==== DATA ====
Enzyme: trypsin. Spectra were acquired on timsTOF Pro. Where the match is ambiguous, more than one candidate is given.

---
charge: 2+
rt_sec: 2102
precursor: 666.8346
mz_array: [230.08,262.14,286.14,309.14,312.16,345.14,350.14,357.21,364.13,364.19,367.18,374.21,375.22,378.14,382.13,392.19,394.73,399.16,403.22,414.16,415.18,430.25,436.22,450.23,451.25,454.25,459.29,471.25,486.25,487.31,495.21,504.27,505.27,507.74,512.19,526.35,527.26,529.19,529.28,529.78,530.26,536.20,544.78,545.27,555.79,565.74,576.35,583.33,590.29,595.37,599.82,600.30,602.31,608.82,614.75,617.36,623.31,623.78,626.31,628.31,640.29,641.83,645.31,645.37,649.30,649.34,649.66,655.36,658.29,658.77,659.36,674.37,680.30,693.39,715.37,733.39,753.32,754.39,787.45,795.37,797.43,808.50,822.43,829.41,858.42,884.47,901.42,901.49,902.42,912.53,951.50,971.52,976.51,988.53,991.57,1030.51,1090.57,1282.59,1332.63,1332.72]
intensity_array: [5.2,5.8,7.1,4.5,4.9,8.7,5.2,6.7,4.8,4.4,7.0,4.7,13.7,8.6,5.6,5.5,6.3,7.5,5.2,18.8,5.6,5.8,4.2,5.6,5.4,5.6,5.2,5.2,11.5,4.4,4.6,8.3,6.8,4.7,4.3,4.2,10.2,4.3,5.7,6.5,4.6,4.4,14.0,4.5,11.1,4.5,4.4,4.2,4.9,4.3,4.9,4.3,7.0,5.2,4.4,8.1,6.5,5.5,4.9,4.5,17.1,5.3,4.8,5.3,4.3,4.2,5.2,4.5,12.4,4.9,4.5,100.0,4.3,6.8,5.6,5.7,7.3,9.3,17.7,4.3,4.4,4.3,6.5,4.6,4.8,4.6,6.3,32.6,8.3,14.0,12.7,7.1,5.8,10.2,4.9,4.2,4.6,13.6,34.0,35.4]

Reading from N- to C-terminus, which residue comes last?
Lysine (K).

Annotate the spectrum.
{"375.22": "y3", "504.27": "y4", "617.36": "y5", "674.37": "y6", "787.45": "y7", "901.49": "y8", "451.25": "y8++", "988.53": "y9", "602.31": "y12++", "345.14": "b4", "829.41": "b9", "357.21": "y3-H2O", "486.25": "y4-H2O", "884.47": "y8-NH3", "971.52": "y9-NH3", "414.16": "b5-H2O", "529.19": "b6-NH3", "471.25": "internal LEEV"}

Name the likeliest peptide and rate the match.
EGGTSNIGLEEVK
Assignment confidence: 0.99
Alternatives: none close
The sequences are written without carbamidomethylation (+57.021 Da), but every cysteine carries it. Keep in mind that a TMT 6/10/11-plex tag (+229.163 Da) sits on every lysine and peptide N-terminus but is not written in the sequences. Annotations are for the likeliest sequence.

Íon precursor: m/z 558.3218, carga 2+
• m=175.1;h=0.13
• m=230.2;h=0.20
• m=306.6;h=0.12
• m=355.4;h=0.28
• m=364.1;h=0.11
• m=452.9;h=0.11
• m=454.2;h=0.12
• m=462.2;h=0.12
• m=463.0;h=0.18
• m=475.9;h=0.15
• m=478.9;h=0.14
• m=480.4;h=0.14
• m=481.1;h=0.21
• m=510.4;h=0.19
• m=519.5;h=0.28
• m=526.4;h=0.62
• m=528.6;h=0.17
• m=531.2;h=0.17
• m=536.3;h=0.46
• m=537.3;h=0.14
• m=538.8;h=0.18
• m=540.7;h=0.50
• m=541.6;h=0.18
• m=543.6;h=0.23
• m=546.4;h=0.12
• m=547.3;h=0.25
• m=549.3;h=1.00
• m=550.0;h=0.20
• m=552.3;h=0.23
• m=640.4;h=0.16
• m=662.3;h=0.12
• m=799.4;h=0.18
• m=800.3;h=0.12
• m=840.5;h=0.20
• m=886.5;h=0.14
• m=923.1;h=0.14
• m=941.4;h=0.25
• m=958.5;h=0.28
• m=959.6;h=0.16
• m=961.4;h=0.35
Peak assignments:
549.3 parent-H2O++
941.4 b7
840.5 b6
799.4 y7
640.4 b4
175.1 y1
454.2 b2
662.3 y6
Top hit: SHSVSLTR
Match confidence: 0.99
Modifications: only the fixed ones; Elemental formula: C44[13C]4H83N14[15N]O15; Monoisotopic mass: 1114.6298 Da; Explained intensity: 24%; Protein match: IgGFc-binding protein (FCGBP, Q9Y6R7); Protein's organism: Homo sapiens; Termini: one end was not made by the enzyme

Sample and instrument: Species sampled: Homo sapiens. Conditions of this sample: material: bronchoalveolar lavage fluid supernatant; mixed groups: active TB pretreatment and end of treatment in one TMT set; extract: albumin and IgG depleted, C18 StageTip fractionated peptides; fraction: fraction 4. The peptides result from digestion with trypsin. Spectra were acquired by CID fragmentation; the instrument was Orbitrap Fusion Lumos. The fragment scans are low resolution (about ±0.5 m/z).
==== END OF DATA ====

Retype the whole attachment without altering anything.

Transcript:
Enzyme: trypsin. Spectra were acquired on timsTOF Pro. Where the match is ambiguous, more than one candidate is given.

---
charge: 2+
rt_sec: 2102
precursor: 666.8346
mz_array: [230.08,262.14,286.14,309.14,312.16,345.14,350.14,357.21,364.13,364.19,367.18,374.21,375.22,378.14,382.13,392.19,394.73,399.16,403.22,414.16,415.18,430.25,436.22,450.23,451.25,454.25,459.29,471.25,486.25,487.31,495.21,504.27,505.27,507.74,512.19,526.35,527.26,529.19,529.28,529.78,530.26,536.20,544.78,545.27,555.79,565.74,576.35,583.33,590.29,595.37,599.82,600.30,602.31,608.82,614.75,617.36,623.31,623.78,626.31,628.31,640.29,641.83,645.31,645.37,649.30,649.34,649.66,655.36,658.29,658.77,659.36,674.37,680.30,693.39,715.37,733.39,753.32,754.39,787.45,795.37,797.43,808.50,822.43,829.41,858.42,884.47,901.42,901.49,902.42,912.53,951.50,971.52,976.51,988.53,991.57,1030.51,1090.57,1282.59,1332.63,1332.72]
intensity_array: [5.2,5.8,7.1,4.5,4.9,8.7,5.2,6.7,4.8,4.4,7.0,4.7,13.7,8.6,5.6,5.5,6.3,7.5,5.2,18.8,5.6,5.8,4.2,5.6,5.4,5.6,5.2,5.2,11.5,4.4,4.6,8.3,6.8,4.7,4.3,4.2,10.2,4.3,5.7,6.5,4.6,4.4,14.0,4.5,11.1,4.5,4.4,4.2,4.9,4.3,4.9,4.3,7.0,5.2,4.4,8.1,6.5,5.5,4.9,4.5,17.1,5.3,4.8,5.3,4.3,4.2,5.2,4.5,12.4,4.9,4.5,100.0,4.3,6.8,5.6,5.7,7.3,9.3,17.7,4.3,4.4,4.3,6.5,4.6,4.8,4.6,6.3,32.6,8.3,14.0,12.7,7.1,5.8,10.2,4.9,4.2,4.6,13.6,34.0,35.4]

Reading from N- to C-terminus, which residue comes last?
Lysine (K).

Annotate the spectrum.
{"375.22": "y3", "504.27": "y4", "617.36": "y5", "674.37": "y6", "787.45": "y7", "901.49": "y8", "451.25": "y8++", "988.53": "y9", "602.31": "y12++", "345.14": "b4", "829.41": "b9", "357.21": "y3-H2O", "486.25": "y4-H2O", "884.47": "y8-NH3", "971.52": "y9-NH3", "414.16": "b5-H2O", "529.19": "b6-NH3", "471.25": "internal LEEV"}

Name the likeliest peptide and rate the match.
EGGTSNIGLEEVK
Assignment confidence: 0.99
Alternatives: none close
The sequences are written without carbamidomethylation (+57.021 Da), but every cysteine carries it. Keep in mind that a TMT 6/10/11-plex tag (+229.163 Da) sits on every lysine and peptide N-terminus but is not written in the sequences. Annotations are for the likeliest sequence.

Íon precursor: m/z 558.3218, carga 2+
• m=175.1;h=0.13
• m=230.2;h=0.20
• m=306.6;h=0.12
• m=355.4;h=0.28
• m=364.1;h=0.11
• m=452.9;h=0.11
• m=454.2;h=0.12
• m=462.2;h=0.12
• m=463.0;h=0.18
• m=475.9;h=0.15
• m=478.9;h=0.14
• m=480.4;h=0.14
• m=481.1;h=0.21
• m=510.4;h=0.19
• m=519.5;h=0.28
• m=526.4;h=0.62
• m=528.6;h=0.17
• m=531.2;h=0.17
• m=536.3;h=0.46
• m=537.3;h=0.14
• m=538.8;h=0.18
• m=540.7;h=0.50
• m=541.6;h=0.18
• m=543.6;h=0.23
• m=546.4;h=0.12
• m=547.3;h=0.25
• m=549.3;h=1.00
• m=550.0;h=0.20
• m=552.3;h=0.23
• m=640.4;h=0.16
• m=662.3;h=0.12
• m=799.4;h=0.18
• m=800.3;h=0.12
• m=840.5;h=0.20
• m=886.5;h=0.14
• m=923.1;h=0.14
• m=941.4;h=0.25
• m=958.5;h=0.28
• m=959.6;h=0.16
• m=961.4;h=0.35
Peak assignments:
549.3 parent-H2O++
941.4 b7
840.5 b6
799.4 y7
640.4 b4
175.1 y1
454.2 b2
662.3 y6
Top hit: SHSVSLTR
Match confidence: 0.99
Modifications: only the fixed ones; Elemental formula: C44[13C]4H83N14[15N]O15; Monoisotopic mass: 1114.6298 Da; Explained intensity: 24%; Protein match: IgGFc-binding protein (FCGBP, Q9Y6R7); Protein's organism: Homo sapiens; Termini: one end was not made by the enzyme

Sample and instrument: Species sampled: Homo sapiens. Conditions of this sample: material: bronchoalveolar lavage fluid supernatant; mixed groups: active TB pretreatment and end of treatment in one TMT set; extract: albumin and IgG depleted, C18 StageTip fractionated peptides; fraction: fraction 4. The peptides result from digestion with trypsin. Spectra were acquired by CID fragmentation; the instrument was Orbitrap Fusion Lumos. The fragment scans are low resolution (about ±0.5 m/z).